My friend Matt’s dad died a few months ago.
Never one for small talk or social niceties, Matt begrudgingly notified several co-workers of his fathers’ passing to let them know why he’d be out of the office for a few days.
One co-worker emailed back the patented responses of “I’m very sorry for your loss” and “Let me know if you need anything.”
Capitalizing on his co-worker’s sweepingly broad offer of generosity in his time of need, Matt replied, “Ok…I actually do need something you could help me with.”
When his friend replied his willingness to accommodate Matt with, “Anything….anything at all“, Matt replied, “Ok…..I’d like you to give me your first-born son.”
Matt is now the proud father of a 12-year-old boy named Solo Jones.
Be careful what you offer, folks.
Some of you may have heard of “chemo” brain. If not, it’s a reaction that many people have when they’re receiving chemo that leads them to be forgetful, emotional, and just plain brain-hazy.
I’m not sure if there’s an actual chemical reaction in the body that causes this common cognitive fog.
It’s probably a combination of the effects of the meds, the physical drag of traveling to the clinic on a daily basis to sit in a chair and watch an opaque bag of toxic milk drip into your veins and the emotional toll a cancer diagnosis has on your soul.
I think there’s a lesser-known impact on caregivers’ noggins….since I’m kind of experiencing it right now, I can’t come up with a catchy-cool term(if you can think of one, post below)so I’m just going to call it plain old “caregiver brain.”
For me, at least, this is what plain-old caregiver brain feels like:
The thoughts in my mind are constantly popping their intrusive heads out of their grey-mattered holes.
It’s like a never-ending game of whack-a-mole; my attention, my focus is the mallet.
“There—in the far left corner–“SWEEP FLOORS” shoots up and fixes its gaze in my direction. As soon as I make a move to attack, it shoots back underground. As I was shifting to the far left, “WASH CLOTHES” popped up in the front right corner. I double back to attack and it dodges below as well.
Try as I might, I simply can’t keep up.”
My cranium is so conditioned to default to crisis mode that I can only focus on essential thoughts like “Be back in time for Dawn’s visit”, “Set alarm for 6 tomorrow”, “Get forms for taxes”.
The unessential thoughts of swept floors and clean clothes and sparkling sinks bob up and down and out of their mole holes, undone and unwhacked.
So when people say to me(in their infinite goodness and kindness), “Let me know if you need anything”, I often vacantly smile, nod, say “Ok, thanks” and never give it another thought. It’s not that I’m being ungrateful or that I’m offended by the implication that there’s something I’m not able to provide for my family. Trust me, I ain’t too proud to beg.
The main reason I(and I’m assuming many people in my position) never take people up on their offer is that the offer places the responsibility of actually thinking of something I need on me.
I don’t need no more mole holes to worry about.
And I’m tired of thinking.
So here’s the caregiver conundrum: All caregivers are overwhelmed.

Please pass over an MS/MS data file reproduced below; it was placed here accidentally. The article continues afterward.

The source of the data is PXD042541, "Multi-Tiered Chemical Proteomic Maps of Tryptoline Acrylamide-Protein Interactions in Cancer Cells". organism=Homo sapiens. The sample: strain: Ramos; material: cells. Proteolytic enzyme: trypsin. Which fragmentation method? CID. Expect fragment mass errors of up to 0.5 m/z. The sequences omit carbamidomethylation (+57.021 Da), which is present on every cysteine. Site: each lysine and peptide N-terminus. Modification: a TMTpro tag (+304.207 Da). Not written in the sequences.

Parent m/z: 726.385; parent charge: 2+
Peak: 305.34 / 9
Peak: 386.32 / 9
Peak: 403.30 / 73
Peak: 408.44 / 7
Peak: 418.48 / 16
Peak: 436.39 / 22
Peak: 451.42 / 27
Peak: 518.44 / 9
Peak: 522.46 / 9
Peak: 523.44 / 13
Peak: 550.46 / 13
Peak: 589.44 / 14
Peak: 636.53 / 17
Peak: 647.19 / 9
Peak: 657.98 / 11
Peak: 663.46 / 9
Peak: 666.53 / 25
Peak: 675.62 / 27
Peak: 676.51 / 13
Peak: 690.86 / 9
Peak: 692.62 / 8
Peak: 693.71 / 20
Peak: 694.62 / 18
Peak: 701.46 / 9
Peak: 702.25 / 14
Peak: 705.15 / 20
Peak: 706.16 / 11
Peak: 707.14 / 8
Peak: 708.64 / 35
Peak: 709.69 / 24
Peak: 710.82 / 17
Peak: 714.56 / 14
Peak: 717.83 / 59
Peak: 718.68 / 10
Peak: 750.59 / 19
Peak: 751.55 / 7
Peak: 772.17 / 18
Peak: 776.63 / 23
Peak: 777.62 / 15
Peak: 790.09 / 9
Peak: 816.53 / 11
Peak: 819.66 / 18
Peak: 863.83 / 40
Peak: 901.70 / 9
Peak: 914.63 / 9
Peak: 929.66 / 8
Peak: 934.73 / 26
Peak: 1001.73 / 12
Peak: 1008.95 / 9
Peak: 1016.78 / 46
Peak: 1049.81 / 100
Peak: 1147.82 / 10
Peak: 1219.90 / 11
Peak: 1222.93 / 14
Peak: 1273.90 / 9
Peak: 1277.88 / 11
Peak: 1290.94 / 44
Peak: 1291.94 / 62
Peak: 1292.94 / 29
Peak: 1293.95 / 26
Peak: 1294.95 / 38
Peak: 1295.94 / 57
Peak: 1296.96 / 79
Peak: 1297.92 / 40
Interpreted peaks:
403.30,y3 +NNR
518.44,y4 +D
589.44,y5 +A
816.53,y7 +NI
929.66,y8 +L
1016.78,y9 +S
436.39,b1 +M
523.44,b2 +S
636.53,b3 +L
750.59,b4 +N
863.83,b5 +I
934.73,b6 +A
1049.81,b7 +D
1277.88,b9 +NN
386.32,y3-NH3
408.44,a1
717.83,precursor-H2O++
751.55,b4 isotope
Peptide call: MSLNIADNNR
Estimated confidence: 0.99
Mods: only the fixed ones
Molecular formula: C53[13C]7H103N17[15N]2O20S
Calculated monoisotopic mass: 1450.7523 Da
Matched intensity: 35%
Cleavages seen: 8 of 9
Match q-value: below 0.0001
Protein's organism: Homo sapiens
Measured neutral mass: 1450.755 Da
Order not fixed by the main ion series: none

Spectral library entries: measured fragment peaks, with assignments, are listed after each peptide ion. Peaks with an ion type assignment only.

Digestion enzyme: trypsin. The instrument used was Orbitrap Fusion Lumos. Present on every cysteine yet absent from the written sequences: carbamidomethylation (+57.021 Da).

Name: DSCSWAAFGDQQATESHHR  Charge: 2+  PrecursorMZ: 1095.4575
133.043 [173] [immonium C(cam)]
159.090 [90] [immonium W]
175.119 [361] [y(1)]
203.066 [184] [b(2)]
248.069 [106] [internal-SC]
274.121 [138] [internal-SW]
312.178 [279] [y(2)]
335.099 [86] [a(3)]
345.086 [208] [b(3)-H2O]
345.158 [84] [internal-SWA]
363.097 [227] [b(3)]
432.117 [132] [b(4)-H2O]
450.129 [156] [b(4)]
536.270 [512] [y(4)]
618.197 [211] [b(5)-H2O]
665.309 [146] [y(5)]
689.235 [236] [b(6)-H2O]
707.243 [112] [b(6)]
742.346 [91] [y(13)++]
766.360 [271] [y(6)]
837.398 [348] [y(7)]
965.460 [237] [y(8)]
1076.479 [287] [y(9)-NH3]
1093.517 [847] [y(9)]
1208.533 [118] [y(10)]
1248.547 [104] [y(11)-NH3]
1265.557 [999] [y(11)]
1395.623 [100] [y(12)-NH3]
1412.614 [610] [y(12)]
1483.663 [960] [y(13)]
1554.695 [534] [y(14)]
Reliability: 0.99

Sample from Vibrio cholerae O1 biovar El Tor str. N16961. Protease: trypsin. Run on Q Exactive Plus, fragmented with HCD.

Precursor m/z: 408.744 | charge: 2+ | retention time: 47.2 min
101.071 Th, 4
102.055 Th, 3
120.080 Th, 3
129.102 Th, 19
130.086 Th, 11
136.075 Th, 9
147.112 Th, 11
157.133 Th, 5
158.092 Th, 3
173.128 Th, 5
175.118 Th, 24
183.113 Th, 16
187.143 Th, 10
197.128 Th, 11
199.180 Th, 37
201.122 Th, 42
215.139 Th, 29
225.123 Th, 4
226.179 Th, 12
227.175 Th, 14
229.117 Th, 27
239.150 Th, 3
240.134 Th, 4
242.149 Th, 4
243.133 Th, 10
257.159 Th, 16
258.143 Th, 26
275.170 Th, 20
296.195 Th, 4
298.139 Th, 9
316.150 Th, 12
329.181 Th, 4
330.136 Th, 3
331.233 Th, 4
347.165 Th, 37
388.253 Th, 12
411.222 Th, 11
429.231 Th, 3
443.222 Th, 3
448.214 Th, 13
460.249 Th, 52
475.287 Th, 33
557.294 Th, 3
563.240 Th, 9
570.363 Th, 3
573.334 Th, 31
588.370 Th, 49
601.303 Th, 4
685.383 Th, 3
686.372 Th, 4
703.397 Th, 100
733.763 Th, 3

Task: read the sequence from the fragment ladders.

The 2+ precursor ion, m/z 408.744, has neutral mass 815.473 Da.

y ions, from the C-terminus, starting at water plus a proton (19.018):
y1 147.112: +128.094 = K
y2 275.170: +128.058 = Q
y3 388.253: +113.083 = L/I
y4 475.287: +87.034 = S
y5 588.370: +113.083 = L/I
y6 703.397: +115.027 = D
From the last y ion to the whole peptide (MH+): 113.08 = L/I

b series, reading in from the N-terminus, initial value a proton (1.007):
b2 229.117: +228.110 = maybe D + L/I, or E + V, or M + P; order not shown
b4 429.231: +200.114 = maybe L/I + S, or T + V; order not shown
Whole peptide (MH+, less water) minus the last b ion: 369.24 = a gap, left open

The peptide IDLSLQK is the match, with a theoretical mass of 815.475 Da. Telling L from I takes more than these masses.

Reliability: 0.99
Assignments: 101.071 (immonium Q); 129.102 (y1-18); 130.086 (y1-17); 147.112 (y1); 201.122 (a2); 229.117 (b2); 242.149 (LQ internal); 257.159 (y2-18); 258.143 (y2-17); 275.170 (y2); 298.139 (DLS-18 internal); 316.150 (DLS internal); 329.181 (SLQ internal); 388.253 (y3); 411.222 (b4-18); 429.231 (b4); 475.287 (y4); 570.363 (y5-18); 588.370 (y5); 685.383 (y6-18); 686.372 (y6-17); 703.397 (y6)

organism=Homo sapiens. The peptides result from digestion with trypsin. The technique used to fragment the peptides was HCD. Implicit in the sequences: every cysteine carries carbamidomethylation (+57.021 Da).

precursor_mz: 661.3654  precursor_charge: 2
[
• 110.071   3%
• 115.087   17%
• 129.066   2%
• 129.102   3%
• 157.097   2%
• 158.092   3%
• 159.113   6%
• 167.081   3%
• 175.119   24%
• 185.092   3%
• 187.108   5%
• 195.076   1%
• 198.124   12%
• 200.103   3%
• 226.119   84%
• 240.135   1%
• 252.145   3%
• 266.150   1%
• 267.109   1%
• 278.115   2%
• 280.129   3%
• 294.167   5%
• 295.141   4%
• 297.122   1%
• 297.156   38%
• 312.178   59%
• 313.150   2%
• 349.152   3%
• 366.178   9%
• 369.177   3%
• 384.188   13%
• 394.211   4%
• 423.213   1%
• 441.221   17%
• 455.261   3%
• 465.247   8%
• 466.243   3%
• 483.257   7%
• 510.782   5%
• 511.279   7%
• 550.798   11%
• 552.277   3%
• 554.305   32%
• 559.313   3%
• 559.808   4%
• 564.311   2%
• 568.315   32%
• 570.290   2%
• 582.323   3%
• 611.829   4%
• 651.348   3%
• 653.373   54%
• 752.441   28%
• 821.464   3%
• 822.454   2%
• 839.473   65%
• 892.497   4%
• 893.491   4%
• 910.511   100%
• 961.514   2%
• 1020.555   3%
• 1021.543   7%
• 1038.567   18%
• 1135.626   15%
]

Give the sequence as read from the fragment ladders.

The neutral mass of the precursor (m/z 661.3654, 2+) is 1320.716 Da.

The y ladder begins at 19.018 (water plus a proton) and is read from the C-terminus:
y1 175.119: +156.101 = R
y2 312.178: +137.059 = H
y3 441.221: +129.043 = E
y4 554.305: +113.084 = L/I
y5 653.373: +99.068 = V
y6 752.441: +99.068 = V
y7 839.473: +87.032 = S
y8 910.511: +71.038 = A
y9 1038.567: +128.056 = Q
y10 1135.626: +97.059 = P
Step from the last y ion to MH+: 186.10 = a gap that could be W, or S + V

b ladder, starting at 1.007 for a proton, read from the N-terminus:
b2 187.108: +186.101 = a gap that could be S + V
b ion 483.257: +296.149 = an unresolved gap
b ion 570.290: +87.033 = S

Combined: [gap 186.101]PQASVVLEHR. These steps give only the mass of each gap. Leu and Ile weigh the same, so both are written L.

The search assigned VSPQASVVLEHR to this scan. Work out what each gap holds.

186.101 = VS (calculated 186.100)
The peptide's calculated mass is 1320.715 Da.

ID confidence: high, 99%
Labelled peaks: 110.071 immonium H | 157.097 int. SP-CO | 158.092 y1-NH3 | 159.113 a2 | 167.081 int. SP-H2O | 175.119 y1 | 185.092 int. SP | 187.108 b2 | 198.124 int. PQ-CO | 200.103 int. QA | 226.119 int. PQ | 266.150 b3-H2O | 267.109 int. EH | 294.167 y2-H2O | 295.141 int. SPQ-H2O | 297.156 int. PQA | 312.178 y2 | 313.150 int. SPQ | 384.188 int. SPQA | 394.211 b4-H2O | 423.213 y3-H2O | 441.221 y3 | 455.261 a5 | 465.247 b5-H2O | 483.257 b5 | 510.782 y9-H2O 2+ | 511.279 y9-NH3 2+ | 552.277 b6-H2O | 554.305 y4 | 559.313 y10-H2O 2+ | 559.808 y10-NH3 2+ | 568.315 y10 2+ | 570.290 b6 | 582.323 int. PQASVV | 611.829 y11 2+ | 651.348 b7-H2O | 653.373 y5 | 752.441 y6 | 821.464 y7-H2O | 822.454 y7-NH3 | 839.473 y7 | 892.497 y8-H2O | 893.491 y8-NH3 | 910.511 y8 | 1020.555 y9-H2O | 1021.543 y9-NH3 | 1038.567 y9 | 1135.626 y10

We all could use help.
We have people in our lives drooling to do something to lift our load, if only a little.
But we’re often too overwhelmed to focus in on what people could actually do to put those vague offers of “ANYTHING” into action.
So nothing happens.
So what can happen to ensure that “nothing happens” doesn’t happen you may ask? (Huh?)
My suggestion is, “Don’t Ask, Do Tell.“
Tell the family what you’re willing/able to do for them. Give specifics. Be concrete.
Make assumptions about what they might need. I know, I know….. you should never assume because of that whole ass and u and me thing, but honestly, who gives a shit in this situation?!?!
Make an ass of yourself…I mean…. you won’t make an ass of yourself, because like I said, all caregivers are so accustomed to catering to others that we would welcome being on the receiving end for once.
But what’s the worse that can happen? You leave a chicken pot pie on someone’s front porch and the family is so offended by it that they throw in back in your face, all Soupy Sales style?
Again, who gives a shit in this situation?!
And again, the odds of that happening are like 44 trillion to 1.
Think of what you would like to help with and give a concrete offer.
Tell a family you’ll be making them a meal this weekend.
Give them an option of a tray of lasagna or a crock of split pea soup.
Give them a day and time you can drop it off or offer to leave it on their front porch.
They’ll probably say, “Oh, I don’t want you to go through all that trouble” or “You’ve got a lot on your plate, too” or some sanctimonious martyr bullshit like that.
Wanna know a secret?
They’re lying; they’re good at that.
They lie when they tell you, “Everything’s going pretty well” or “We’re just taking this one day at a time” or “S/he’s a fighter. There’s no doubt in my mind S/he’s gonna beat this thing.”
These are the futile phrases for which caregivers should probably hold a funeral.
Don’t believe them.
Remain steadfast and layer that lasagna anyway; split them peas, boil that hambone and soup it all up. Don’t take no for an answer.
The family will appreciate it, even if they say they don’t need it.
They will be thankful you took control.
They will be thankful you thought of them.
They will be thankful they didn’t have to think.
My next post will include a list of hopefully helpful suggestions on the needs of caregivers and families going through a rough time.
If you have any suggestions, please post them.